Over the years (think it all started in the mid-80s) Ace Records’ Kent imprint has provided a  sterling service to serious soul collectors. The team over at Kent have unearthed and reissued countless soul gems, a plethora of rarities and thousands of long-neglected soul masterpieces from all sorts of sources and labels.

One of the labels  that Kent has specialised in is legendary Washington label, SHRINE. The label was  founded in 1964 by Eddie Singleton and his soon-to-be wife Raynoma. (“Miss Ray” to her associates!). Now, she just happened to be the ex-wife of Berry Gordy  and some histories suggest that Berry Gordy put up some of the money to get the label up and running. Whatever, lacking Berry’s business acumen, Shrine went out of business in 1967.

In its short life, Shrine released a total of twenty vinyl 45 singles comprising forty different tracks. However, none of the Shrine singles were significant hits and to complicate  things, Shrine’s stock of unsold records was destroyed in a warehouse fire in the 1968! Thus very few Shrine records remain today and (obviously) they fetch big bucks on the collectors’ market.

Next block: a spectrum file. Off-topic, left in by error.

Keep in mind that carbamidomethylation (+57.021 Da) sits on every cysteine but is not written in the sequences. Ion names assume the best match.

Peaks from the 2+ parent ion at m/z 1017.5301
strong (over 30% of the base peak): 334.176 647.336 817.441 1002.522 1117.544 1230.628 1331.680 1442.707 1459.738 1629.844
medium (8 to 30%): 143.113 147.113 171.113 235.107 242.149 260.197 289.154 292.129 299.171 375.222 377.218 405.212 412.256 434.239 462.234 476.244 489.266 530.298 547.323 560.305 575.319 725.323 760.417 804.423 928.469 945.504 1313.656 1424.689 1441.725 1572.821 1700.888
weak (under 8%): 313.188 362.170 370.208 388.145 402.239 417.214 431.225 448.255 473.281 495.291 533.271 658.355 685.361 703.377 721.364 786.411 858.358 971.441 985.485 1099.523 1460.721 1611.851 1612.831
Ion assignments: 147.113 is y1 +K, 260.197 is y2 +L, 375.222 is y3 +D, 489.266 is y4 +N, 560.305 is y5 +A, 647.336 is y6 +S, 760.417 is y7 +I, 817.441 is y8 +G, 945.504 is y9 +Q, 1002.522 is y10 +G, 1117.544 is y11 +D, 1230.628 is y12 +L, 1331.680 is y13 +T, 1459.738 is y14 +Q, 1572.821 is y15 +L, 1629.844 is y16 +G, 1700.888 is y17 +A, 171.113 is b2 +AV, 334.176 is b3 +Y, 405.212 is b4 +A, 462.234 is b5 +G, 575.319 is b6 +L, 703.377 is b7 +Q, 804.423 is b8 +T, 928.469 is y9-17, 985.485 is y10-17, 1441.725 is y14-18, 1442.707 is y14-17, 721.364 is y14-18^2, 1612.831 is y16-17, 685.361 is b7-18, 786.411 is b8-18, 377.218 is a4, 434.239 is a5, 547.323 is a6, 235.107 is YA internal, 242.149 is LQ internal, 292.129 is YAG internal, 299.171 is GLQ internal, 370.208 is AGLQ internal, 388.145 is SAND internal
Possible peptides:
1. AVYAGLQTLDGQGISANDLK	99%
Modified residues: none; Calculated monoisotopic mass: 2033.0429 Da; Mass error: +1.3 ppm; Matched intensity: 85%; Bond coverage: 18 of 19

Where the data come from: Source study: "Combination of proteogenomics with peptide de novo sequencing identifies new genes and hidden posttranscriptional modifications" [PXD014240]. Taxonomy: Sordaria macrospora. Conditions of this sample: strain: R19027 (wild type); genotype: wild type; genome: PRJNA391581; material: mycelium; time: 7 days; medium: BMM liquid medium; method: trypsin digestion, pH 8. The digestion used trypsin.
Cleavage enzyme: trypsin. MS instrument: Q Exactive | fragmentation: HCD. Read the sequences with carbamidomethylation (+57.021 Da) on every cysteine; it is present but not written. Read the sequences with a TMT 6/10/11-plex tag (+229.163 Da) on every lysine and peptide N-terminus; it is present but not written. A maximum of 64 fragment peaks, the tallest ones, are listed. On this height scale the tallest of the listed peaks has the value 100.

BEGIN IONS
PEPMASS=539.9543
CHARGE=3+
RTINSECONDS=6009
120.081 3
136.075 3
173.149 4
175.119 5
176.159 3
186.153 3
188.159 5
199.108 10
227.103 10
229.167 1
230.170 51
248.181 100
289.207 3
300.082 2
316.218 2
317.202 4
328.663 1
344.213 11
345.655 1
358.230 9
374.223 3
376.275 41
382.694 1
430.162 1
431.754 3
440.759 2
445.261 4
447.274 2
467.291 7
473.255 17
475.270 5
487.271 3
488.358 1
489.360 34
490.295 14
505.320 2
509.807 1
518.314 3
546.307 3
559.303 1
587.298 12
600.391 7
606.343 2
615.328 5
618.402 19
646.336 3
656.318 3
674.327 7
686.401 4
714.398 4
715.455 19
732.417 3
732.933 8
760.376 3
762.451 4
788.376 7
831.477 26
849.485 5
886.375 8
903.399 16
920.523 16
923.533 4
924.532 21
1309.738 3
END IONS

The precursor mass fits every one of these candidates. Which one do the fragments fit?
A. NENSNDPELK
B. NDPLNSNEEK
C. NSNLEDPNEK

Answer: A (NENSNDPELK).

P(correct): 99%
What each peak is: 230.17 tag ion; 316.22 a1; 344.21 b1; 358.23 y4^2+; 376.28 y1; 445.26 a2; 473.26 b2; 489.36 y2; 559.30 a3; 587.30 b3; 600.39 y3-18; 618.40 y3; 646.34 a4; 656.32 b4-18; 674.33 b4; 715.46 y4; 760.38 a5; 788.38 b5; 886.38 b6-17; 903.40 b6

With legit licensing deals in place, Ace/Kent has curated plenty of Shrine product. The label has issued 2 CD compilation, a vinyl album and made a selection of Shrine tracks available digitally. And given Shrine’s brief but significant existence, it’s with plenty of justification that Ace/Kent dubbed Shrine “the rarest Soul label”!

Now Kent continue their stewardship of Shrine by releasing a magnificent collection in this new fangled thing called vinyl! ‘SHRINE RECORDS – RARE SOUL SIDES: WASHINGTON DC 1965-1967’ is a box set that consists of seven 7” vinyl singles (retailing at around £55) that deliver a cross section of the very best of the “Shrine Sound”.

The box features five sides never issued on 45 before, one previously unissued in any format and two tracks never released on Kent. Using new post-production audio techniques, Kent has improved the quality of several tracks and made available some long deleted, hard-to-find soul gems. But that’s just what Kent do!

Across the 14 tracks there’s plenty of variety. As you’d except there are plenty of banging dancers that were espoused (or will be espoused) by the Northern crowd (things like the Cautions’ ‘No Other Way’) but there’s also some (maybe) surprising deep soul (try Jimmy Armstrong’s searing ‘It’s Gonna Take Love’). However, with the material dating from the mid-sixties there’s plenty of sweet, harmony group soul. Don’t miss out on Tippie and the Wisemen’s ‘Wait Till I Get There’ or the Epsilons’ ‘Mind In A Bind’ ( a mix of the sound of the Impressions and the Esquires and quite lovely… by the way, these “Epsilons” aren’t the Philly group who recorded for Stax).

Learn more about this unmissable box and see all the titles @